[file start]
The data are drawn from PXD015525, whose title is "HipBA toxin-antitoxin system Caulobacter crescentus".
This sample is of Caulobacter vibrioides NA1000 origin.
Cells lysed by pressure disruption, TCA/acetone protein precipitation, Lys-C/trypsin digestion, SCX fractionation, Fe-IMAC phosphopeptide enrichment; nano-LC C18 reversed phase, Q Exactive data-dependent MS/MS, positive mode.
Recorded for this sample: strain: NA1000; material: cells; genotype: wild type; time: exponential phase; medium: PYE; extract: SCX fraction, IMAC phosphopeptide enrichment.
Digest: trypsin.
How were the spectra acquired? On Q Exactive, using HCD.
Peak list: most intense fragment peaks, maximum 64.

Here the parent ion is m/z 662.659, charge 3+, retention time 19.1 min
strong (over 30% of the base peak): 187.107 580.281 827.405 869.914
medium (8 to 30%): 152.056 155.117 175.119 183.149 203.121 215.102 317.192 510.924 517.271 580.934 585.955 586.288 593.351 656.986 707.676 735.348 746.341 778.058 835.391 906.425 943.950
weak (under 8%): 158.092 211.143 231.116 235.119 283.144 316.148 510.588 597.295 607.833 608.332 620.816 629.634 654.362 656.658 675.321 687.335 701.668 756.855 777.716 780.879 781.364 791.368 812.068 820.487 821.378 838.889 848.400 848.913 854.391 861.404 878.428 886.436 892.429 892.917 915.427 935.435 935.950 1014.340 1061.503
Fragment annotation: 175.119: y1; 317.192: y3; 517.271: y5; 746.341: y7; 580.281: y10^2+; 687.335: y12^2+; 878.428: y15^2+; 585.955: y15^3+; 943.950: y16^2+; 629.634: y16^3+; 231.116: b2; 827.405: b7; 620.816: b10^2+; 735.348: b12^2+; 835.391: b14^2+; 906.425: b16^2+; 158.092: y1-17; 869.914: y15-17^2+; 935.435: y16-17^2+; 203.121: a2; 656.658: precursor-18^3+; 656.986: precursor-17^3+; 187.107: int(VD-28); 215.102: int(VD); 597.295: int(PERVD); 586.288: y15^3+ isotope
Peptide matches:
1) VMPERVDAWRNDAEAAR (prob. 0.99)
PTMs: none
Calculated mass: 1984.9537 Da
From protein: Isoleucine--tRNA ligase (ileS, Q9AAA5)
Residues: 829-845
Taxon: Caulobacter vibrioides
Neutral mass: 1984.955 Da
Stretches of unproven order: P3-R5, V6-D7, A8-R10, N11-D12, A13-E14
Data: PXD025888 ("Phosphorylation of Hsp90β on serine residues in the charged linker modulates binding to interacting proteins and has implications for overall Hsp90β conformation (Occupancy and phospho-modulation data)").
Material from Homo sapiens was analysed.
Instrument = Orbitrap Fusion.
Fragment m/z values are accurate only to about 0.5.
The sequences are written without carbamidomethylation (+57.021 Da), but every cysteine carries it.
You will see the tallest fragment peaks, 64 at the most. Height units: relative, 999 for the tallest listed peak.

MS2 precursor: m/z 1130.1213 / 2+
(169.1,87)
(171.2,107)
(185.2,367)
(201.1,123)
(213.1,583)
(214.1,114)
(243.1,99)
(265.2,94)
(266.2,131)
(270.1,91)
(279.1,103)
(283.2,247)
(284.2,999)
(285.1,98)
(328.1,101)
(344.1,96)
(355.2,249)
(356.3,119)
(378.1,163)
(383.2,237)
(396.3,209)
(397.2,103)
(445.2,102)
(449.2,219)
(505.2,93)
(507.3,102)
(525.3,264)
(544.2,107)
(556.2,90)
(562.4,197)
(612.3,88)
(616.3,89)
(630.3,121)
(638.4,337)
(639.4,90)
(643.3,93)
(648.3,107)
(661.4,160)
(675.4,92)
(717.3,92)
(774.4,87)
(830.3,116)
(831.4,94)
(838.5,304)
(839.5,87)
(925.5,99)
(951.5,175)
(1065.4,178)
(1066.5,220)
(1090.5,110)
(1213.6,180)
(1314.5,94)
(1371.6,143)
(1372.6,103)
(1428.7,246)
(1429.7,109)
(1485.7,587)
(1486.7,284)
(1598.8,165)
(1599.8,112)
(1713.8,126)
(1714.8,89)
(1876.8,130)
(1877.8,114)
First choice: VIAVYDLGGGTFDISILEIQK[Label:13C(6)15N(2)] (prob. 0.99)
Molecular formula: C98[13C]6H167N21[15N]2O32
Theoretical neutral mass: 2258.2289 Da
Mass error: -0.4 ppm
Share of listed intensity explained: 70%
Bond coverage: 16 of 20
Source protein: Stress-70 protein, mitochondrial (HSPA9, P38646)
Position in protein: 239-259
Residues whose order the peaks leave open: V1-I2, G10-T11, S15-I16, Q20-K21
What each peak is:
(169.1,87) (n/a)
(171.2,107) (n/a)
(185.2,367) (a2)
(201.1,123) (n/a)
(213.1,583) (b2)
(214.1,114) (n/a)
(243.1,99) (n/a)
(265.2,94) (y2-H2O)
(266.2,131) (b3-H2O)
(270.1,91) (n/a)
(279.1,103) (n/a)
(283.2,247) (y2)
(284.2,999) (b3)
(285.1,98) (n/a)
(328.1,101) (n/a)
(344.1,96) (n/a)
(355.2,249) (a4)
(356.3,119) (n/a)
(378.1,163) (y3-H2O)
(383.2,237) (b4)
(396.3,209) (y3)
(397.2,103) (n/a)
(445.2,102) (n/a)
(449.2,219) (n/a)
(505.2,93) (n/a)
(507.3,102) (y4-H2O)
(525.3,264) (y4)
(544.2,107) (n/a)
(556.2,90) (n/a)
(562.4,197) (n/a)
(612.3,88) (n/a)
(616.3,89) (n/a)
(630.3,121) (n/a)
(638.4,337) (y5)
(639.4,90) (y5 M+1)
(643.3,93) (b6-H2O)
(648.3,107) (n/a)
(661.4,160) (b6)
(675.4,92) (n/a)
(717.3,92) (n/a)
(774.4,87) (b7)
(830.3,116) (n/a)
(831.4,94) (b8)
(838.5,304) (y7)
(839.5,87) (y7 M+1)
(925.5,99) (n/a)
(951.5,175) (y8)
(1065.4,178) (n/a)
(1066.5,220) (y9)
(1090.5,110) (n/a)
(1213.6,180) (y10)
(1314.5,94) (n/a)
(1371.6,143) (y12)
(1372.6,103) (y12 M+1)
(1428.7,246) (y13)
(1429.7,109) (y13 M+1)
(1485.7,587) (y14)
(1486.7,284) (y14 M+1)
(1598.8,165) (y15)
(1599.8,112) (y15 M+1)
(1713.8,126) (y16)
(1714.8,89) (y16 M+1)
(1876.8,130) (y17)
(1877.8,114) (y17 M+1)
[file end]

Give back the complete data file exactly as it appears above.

The data are drawn from PXD015525, whose title is "HipBA toxin-antitoxin system Caulobacter crescentus".
This sample is of Caulobacter vibrioides NA1000 origin.
Cells lysed by pressure disruption, TCA/acetone protein precipitation, Lys-C/trypsin digestion, SCX fractionation, Fe-IMAC phosphopeptide enrichment; nano-LC C18 reversed phase, Q Exactive data-dependent MS/MS, positive mode.
Recorded for this sample: strain: NA1000; material: cells; genotype: wild type; time: exponential phase; medium: PYE; extract: SCX fraction, IMAC phosphopeptide enrichment.
Digest: trypsin.
How were the spectra acquired? On Q Exactive, using HCD.
Peak list: most intense fragment peaks, maximum 64.

Here the parent ion is m/z 662.659, charge 3+, retention time 19.1 min
strong (over 30% of the base peak): 187.107 580.281 827.405 869.914
medium (8 to 30%): 152.056 155.117 175.119 183.149 203.121 215.102 317.192 510.924 517.271 580.934 585.955 586.288 593.351 656.986 707.676 735.348 746.341 778.058 835.391 906.425 943.950
weak (under 8%): 158.092 211.143 231.116 235.119 283.144 316.148 510.588 597.295 607.833 608.332 620.816 629.634 654.362 656.658 675.321 687.335 701.668 756.855 777.716 780.879 781.364 791.368 812.068 820.487 821.378 838.889 848.400 848.913 854.391 861.404 878.428 886.436 892.429 892.917 915.427 935.435 935.950 1014.340 1061.503
Fragment annotation: 175.119: y1; 317.192: y3; 517.271: y5; 746.341: y7; 580.281: y10^2+; 687.335: y12^2+; 878.428: y15^2+; 585.955: y15^3+; 943.950: y16^2+; 629.634: y16^3+; 231.116: b2; 827.405: b7; 620.816: b10^2+; 735.348: b12^2+; 835.391: b14^2+; 906.425: b16^2+; 158.092: y1-17; 869.914: y15-17^2+; 935.435: y16-17^2+; 203.121: a2; 656.658: precursor-18^3+; 656.986: precursor-17^3+; 187.107: int(VD-28); 215.102: int(VD); 597.295: int(PERVD); 586.288: y15^3+ isotope
Peptide matches:
1) VMPERVDAWRNDAEAAR (prob. 0.99)
PTMs: none
Calculated mass: 1984.9537 Da
From protein: Isoleucine--tRNA ligase (ileS, Q9AAA5)
Residues: 829-845
Taxon: Caulobacter vibrioides
Neutral mass: 1984.955 Da
Stretches of unproven order: P3-R5, V6-D7, A8-R10, N11-D12, A13-E14
Data: PXD025888 ("Phosphorylation of Hsp90β on serine residues in the charged linker modulates binding to interacting proteins and has implications for overall Hsp90β conformation (Occupancy and phospho-modulation data)").
Material from Homo sapiens was analysed.
Instrument = Orbitrap Fusion.
Fragment m/z values are accurate only to about 0.5.
The sequences are written without carbamidomethylation (+57.021 Da), but every cysteine carries it.
You will see the tallest fragment peaks, 64 at the most. Height units: relative, 999 for the tallest listed peak.

MS2 precursor: m/z 1130.1213 / 2+
(169.1,87)
(171.2,107)
(185.2,367)
(201.1,123)
(213.1,583)
(214.1,114)
(243.1,99)
(265.2,94)
(266.2,131)
(270.1,91)
(279.1,103)
(283.2,247)
(284.2,999)
(285.1,98)
(328.1,101)
(344.1,96)
(355.2,249)
(356.3,119)
(378.1,163)
(383.2,237)
(396.3,209)
(397.2,103)
(445.2,102)
(449.2,219)
(505.2,93)
(507.3,102)
(525.3,264)
(544.2,107)
(556.2,90)
(562.4,197)
(612.3,88)
(616.3,89)
(630.3,121)
(638.4,337)
(639.4,90)
(643.3,93)
(648.3,107)
(661.4,160)
(675.4,92)
(717.3,92)
(774.4,87)
(830.3,116)
(831.4,94)
(838.5,304)
(839.5,87)
(925.5,99)
(951.5,175)
(1065.4,178)
(1066.5,220)
(1090.5,110)
(1213.6,180)
(1314.5,94)
(1371.6,143)
(1372.6,103)
(1428.7,246)
(1429.7,109)
(1485.7,587)
(1486.7,284)
(1598.8,165)
(1599.8,112)
(1713.8,126)
(1714.8,89)
(1876.8,130)
(1877.8,114)
First choice: VIAVYDLGGGTFDISILEIQK[Label:13C(6)15N(2)] (prob. 0.99)
Molecular formula: C98[13C]6H167N21[15N]2O32
Theoretical neutral mass: 2258.2289 Da
Mass error: -0.4 ppm
Share of listed intensity explained: 70%
Bond coverage: 16 of 20
Source protein: Stress-70 protein, mitochondrial (HSPA9, P38646)
Position in protein: 239-259
Residues whose order the peaks leave open: V1-I2, G10-T11, S15-I16, Q20-K21
What each peak is:
(169.1,87) (n/a)
(171.2,107) (n/a)
(185.2,367) (a2)
(201.1,123) (n/a)
(213.1,583) (b2)
(214.1,114) (n/a)
(243.1,99) (n/a)
(265.2,94) (y2-H2O)
(266.2,131) (b3-H2O)
(270.1,91) (n/a)
(279.1,103) (n/a)
(283.2,247) (y2)
(284.2,999) (b3)
(285.1,98) (n/a)
(328.1,101) (n/a)
(344.1,96) (n/a)
(355.2,249) (a4)
(356.3,119) (n/a)
(378.1,163) (y3-H2O)
(383.2,237) (b4)
(396.3,209) (y3)
(397.2,103) (n/a)
(445.2,102) (n/a)
(449.2,219) (n/a)
(505.2,93) (n/a)
(507.3,102) (y4-H2O)
(525.3,264) (y4)
(544.2,107) (n/a)
(556.2,90) (n/a)
(562.4,197) (n/a)
(612.3,88) (n/a)
(616.3,89) (n/a)
(630.3,121) (n/a)
(638.4,337) (y5)
(639.4,90) (y5 M+1)
(643.3,93) (b6-H2O)
(648.3,107) (n/a)
(661.4,160) (b6)
(675.4,92) (n/a)
(717.3,92) (n/a)
(774.4,87) (b7)
(830.3,116) (n/a)
(831.4,94) (b8)
(838.5,304) (y7)
(839.5,87) (y7 M+1)
(925.5,99) (n/a)
(951.5,175) (y8)
(1065.4,178) (n/a)
(1066.5,220) (y9)
(1090.5,110) (n/a)
(1213.6,180) (y10)
(1314.5,94) (n/a)
(1371.6,143) (y12)
(1372.6,103) (y12 M+1)
(1428.7,246) (y13)
(1429.7,109) (y13 M+1)
(1485.7,587) (y14)
(1486.7,284) (y14 M+1)
(1598.8,165) (y15)
(1599.8,112) (y15 M+1)
(1713.8,126) (y16)
(1714.8,89) (y16 M+1)
(1876.8,130) (y17)
(1877.8,114) (y17 M+1)